FELA: Railroad Injury
Federal Employers Liability Act (F.E.L.A.)
Since 1906, the Federal Employers Liability Act has protected the rights of railroad workers injured on the job, when those injuries resulted from the negligence of the railroad or any of its agents.
Compensation in these cases is governed by a number of factors, including:
- Ability to return to work with the railroad
- Degree of negligence by the railroad and/or its agents
- Degree of personal responsibility (carelessness on the part of the injured employee) for the accident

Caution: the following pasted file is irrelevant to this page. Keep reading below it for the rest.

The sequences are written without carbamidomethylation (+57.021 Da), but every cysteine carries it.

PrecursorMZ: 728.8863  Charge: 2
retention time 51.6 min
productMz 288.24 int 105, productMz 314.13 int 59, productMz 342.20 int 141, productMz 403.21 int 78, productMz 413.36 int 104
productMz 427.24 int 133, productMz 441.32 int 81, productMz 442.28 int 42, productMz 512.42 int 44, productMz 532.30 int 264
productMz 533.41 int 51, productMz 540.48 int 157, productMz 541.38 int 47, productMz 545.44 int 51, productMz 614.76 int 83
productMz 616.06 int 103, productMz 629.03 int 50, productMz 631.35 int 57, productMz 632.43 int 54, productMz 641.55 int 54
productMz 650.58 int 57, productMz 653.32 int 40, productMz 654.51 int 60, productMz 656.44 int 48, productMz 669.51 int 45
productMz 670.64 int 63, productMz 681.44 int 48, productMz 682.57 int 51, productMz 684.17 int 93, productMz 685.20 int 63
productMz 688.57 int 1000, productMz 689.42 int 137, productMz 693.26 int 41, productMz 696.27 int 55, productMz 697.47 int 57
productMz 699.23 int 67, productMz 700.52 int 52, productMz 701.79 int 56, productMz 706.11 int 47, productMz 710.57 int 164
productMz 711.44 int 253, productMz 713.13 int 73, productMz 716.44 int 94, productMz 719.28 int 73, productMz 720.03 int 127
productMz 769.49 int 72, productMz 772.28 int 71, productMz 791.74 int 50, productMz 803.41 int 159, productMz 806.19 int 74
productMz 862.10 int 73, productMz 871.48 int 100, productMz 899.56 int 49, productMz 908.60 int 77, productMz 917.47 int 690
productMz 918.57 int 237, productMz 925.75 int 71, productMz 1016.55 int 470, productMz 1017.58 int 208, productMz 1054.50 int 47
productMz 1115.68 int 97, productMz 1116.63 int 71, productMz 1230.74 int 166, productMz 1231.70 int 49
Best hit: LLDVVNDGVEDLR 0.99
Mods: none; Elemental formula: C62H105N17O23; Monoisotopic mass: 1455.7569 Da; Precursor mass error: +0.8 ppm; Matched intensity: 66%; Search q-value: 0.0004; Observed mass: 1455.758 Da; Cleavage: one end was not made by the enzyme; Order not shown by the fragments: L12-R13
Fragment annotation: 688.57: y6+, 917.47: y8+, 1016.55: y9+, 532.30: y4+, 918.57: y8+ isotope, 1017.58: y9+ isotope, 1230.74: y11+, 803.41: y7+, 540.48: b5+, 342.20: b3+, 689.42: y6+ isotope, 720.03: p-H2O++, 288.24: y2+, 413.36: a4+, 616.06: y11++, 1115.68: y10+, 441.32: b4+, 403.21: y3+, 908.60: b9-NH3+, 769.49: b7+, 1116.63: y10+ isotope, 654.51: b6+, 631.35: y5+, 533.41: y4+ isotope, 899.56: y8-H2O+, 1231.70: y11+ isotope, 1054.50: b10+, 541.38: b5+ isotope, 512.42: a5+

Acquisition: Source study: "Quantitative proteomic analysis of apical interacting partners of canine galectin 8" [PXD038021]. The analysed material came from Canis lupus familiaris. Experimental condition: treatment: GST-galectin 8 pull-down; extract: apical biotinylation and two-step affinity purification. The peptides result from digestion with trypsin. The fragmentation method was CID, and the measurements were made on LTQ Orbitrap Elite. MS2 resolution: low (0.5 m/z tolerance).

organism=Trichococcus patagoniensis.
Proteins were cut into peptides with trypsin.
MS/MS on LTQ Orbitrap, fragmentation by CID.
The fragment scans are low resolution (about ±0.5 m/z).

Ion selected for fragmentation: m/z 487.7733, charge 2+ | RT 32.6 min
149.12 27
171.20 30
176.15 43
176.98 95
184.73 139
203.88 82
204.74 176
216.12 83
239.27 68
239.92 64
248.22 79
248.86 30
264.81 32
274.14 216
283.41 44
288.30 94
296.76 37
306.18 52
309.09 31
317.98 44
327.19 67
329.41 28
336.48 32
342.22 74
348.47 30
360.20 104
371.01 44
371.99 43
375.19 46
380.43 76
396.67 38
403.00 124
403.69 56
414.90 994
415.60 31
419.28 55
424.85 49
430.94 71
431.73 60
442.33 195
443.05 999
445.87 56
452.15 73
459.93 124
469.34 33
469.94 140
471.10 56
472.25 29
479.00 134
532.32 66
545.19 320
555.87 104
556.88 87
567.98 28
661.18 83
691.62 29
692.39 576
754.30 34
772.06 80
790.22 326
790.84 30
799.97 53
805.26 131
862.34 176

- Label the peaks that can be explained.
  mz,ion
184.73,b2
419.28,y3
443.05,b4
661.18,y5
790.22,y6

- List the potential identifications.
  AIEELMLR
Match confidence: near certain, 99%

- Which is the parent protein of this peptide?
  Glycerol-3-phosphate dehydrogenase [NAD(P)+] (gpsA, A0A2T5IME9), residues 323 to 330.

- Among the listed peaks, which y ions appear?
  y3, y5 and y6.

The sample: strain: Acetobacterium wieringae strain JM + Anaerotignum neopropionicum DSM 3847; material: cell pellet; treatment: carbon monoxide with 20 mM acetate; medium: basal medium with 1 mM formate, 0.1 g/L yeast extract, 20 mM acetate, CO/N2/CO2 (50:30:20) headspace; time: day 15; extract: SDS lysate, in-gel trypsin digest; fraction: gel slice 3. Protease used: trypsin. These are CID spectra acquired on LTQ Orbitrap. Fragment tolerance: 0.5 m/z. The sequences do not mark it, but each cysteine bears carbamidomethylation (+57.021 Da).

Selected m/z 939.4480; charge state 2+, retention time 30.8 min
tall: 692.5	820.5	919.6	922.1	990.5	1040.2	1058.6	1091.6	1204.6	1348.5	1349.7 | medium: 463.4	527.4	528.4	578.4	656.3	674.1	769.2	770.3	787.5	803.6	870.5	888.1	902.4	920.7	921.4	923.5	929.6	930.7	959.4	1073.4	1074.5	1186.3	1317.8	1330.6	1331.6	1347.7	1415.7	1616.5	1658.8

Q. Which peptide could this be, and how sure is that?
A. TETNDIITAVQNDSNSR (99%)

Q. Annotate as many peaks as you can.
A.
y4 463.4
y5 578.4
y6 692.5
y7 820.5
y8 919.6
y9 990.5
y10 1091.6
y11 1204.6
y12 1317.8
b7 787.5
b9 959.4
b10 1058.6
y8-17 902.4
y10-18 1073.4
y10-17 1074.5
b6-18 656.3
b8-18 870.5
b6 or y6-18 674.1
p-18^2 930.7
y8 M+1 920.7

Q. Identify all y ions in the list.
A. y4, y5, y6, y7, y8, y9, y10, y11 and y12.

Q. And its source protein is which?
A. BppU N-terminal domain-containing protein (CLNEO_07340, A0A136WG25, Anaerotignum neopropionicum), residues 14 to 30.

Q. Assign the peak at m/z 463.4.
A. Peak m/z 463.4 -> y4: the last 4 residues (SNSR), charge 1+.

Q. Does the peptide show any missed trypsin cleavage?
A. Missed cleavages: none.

- Seriousness of the injury
- Length and extent of medical treatment/rehabilitation
- Lost wages
- Permanence of injury/disability
Many workers make the mistake of assuming they are entitled only to lost wages. But, depending on the circumstances, workers can potentially recover for past, present and future pain and suffering as well as past, present and future wage loss. Every case is different.
“The potential for serious injury exists in the maritime and the rail industries, and yet most accidents are the result of very mundane, seemingly minor incidents. Even a blown fuse, for instance, could cause a train crash.”